As for Franco, his chronicle of how one man crafted the worst movie ever made – The Disaster Artist – would be notable enough for the discipline the story brought to his directorial skills. But when you factor in his demented performance as The Room auteur Tommy Wiseau, complete with “All-American guy” accent and lounge-lizard loucheness, and you can see a whole other level of the modern-day renaissance man’s talent open up. The commitment these two former matinee idols show in these films could not be more admirable, or make us more anxious to see how they try to top it.

25 things we loved about the movies


Girl, you’ll be a man-eating woman soon. No horror film – not even Get Out, which continues to get better with every viewing – floored us more this year than the French shocker about a college student (Garance Marillier) who develops a taste for human flesh. It’s tough to watch, tougher to look away and toughest of all to believe that this is director Julia Ducournau’s first feature, given how assured and controlled it is. Best of all, it takes the coming-of-age movie into some odd, unexpected places – call it the bloody flip side to Lady Bird. 

25 things we loved about the movies

The Frances and Sam Blues Explosion: ‘Three Billboards Outside Ebbing, Missouri’

She’s a take-no-shit mom trying to shame local law-enforcement into investigating her daughter’s murder; he’s a dim-witted racist deputy with mom issues. She isn’t afraid to kick a teenage girl in the crotch; he will throw a man out a two-story window in a fit of enraged mourning. Both of them are in need of serious redemption, and what Frances McDormand and Sam Rockwell do with these two Martin McDonagh characters feels nothing short of miraculous. The Fargo actress tears into her vengeful-matriarch part with fangs, turning this woman into an avenging angle capable of tenderness (that doctor’s office scene with Woody Harrelson) and a Biblical fury. As for Rockwell, it takes a certain actor to guide you along the arc of such a flawed, violent, unsympathetic man and make you feel he’s earned the small, it’s-a-start victories he gets along the way. And both of them know exactly how to make this playwright-turned-filmmaker’s lines sing.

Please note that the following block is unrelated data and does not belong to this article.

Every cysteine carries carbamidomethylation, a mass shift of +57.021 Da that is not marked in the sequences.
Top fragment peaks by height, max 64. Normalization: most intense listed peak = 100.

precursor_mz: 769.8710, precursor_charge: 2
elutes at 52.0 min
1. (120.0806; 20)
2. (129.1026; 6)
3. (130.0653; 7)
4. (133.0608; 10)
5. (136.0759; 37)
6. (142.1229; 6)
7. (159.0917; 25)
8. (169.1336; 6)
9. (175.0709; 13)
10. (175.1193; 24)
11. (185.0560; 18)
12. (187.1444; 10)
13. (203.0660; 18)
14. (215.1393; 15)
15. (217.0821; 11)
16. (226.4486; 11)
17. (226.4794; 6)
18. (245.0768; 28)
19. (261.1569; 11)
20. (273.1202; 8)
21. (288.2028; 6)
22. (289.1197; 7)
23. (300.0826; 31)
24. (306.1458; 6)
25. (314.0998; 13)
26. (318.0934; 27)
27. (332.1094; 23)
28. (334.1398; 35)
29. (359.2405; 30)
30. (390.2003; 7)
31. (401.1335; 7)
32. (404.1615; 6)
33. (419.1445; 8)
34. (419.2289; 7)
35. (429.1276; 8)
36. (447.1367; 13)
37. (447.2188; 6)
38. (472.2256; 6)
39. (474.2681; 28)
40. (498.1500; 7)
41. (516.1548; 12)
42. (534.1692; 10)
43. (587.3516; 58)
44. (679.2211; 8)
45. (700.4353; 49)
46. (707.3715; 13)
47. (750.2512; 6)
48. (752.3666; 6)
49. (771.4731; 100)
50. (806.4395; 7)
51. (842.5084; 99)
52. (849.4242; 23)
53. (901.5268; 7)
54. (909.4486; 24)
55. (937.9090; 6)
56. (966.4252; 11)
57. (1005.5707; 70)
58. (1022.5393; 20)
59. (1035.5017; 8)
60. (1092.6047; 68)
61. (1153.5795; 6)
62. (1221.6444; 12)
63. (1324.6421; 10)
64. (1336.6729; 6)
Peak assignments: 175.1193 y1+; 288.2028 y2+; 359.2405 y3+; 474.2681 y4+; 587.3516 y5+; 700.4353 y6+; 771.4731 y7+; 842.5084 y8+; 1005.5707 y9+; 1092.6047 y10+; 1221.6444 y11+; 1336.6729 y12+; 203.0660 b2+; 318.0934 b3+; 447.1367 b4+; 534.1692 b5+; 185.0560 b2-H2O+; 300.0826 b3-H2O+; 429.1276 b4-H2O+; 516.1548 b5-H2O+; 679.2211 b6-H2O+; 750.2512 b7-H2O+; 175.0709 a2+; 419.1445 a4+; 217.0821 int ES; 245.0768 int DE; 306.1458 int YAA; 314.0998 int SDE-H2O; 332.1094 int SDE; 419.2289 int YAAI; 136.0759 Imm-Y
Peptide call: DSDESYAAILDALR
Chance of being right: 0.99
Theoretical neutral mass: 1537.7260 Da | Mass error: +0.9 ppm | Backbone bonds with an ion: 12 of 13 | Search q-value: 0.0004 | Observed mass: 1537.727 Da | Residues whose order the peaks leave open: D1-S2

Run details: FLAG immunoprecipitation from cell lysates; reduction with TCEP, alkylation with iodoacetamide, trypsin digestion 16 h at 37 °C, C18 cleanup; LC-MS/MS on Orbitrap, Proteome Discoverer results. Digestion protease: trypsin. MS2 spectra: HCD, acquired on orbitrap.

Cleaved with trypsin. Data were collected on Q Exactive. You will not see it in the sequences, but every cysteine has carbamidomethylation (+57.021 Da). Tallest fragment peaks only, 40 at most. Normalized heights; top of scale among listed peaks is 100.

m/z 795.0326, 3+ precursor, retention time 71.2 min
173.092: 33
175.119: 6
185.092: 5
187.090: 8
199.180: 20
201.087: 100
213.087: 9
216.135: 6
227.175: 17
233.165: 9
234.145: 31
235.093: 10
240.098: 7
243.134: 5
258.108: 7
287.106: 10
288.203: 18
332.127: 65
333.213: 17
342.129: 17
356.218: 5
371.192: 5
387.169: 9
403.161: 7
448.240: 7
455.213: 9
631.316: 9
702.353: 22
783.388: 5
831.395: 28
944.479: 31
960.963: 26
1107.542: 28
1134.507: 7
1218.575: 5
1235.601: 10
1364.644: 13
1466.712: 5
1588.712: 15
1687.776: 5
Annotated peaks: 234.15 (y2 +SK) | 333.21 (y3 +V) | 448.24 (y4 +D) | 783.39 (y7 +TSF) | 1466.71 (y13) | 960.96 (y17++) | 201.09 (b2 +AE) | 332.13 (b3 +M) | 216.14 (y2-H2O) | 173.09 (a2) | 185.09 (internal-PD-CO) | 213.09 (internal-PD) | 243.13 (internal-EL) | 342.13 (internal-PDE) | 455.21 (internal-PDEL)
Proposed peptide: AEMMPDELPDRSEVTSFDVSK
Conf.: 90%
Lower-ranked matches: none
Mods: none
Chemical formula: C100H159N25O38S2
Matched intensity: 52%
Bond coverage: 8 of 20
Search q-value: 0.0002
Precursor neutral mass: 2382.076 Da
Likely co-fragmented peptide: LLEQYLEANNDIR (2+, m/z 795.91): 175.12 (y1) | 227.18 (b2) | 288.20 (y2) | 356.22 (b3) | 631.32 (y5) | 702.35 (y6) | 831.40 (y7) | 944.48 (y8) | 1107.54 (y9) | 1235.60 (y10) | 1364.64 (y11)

25 things we loved about the movies


How do you solve a problem like Christopher Nolan, an man who can turn cerebral puzzles into blockbusters but still makes you feel like you’re watching cinema directed by a brain in a jar? Answer: Give him a massive WWII set piece to recreate. The filmmaker somehow turned his massive spectacle about a turning point in Britain’s battle against the Nazis (the old ones, not the shitty modern-day ones we’re dealing with now) into something with urgency, humanity, a pulse, a soul. You could actually hear a heartbeat beneath all of his usual bells and whistles, which only made the cross-cutting between three chronologically mixed stories feel that much more of an achievement. We always knew he was a technically proficient and someone who could intellectualize pop. Dunkirk proves, once and for all, that he’s also an artist, full stop.